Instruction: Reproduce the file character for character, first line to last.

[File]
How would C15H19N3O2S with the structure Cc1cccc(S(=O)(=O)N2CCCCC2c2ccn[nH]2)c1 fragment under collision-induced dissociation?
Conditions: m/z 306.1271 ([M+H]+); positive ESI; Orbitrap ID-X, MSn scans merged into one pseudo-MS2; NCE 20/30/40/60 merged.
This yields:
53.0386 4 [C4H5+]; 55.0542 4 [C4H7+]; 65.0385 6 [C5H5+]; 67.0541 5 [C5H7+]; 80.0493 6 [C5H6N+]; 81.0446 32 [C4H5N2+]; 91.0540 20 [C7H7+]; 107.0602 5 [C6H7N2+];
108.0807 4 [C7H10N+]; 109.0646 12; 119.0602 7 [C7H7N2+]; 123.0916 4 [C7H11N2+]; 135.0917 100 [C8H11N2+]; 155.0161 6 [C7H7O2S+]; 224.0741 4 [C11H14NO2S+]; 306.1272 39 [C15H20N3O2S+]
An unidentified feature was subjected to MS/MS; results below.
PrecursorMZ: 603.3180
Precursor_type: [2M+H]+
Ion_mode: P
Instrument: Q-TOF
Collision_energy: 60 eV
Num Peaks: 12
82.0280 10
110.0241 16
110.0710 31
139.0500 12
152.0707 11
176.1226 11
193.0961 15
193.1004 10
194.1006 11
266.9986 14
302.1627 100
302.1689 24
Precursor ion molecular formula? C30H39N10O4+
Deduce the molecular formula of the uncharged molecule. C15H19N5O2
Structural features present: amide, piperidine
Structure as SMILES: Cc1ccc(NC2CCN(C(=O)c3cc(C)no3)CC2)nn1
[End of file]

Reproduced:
How would C15H19N3O2S with the structure Cc1cccc(S(=O)(=O)N2CCCCC2c2ccn[nH]2)c1 fragment under collision-induced dissociation?
Conditions: m/z 306.1271 ([M+H]+); positive ESI; Orbitrap ID-X, MSn scans merged into one pseudo-MS2; NCE 20/30/40/60 merged.
This yields:
53.0386 4 [C4H5+]; 55.0542 4 [C4H7+]; 65.0385 6 [C5H5+]; 67.0541 5 [C5H7+]; 80.0493 6 [C5H6N+]; 81.0446 32 [C4H5N2+]; 91.0540 20 [C7H7+]; 107.0602 5 [C6H7N2+];
108.0807 4 [C7H10N+]; 109.0646 12; 119.0602 7 [C7H7N2+]; 123.0916 4 [C7H11N2+]; 135.0917 100 [C8H11N2+]; 155.0161 6 [C7H7O2S+]; 224.0741 4 [C11H14NO2S+]; 306.1272 39 [C15H20N3O2S+]
An unidentified feature was subjected to MS/MS; results below.
PrecursorMZ: 603.3180
Precursor_type: [2M+H]+
Ion_mode: P
Instrument: Q-TOF
Collision_energy: 60 eV
Num Peaks: 12
82.0280 10
110.0241 16
110.0710 31
139.0500 12
152.0707 11
176.1226 11
193.0961 15
193.1004 10
194.1006 11
266.9986 14
302.1627 100
302.1689 24
Precursor ion molecular formula? C30H39N10O4+
Deduce the molecular formula of the uncharged molecule. C15H19N5O2
Structural features present: amide, piperidine
Structure as SMILES: Cc1ccc(NC2CCN(C(=O)c3cc(C)no3)CC2)nn1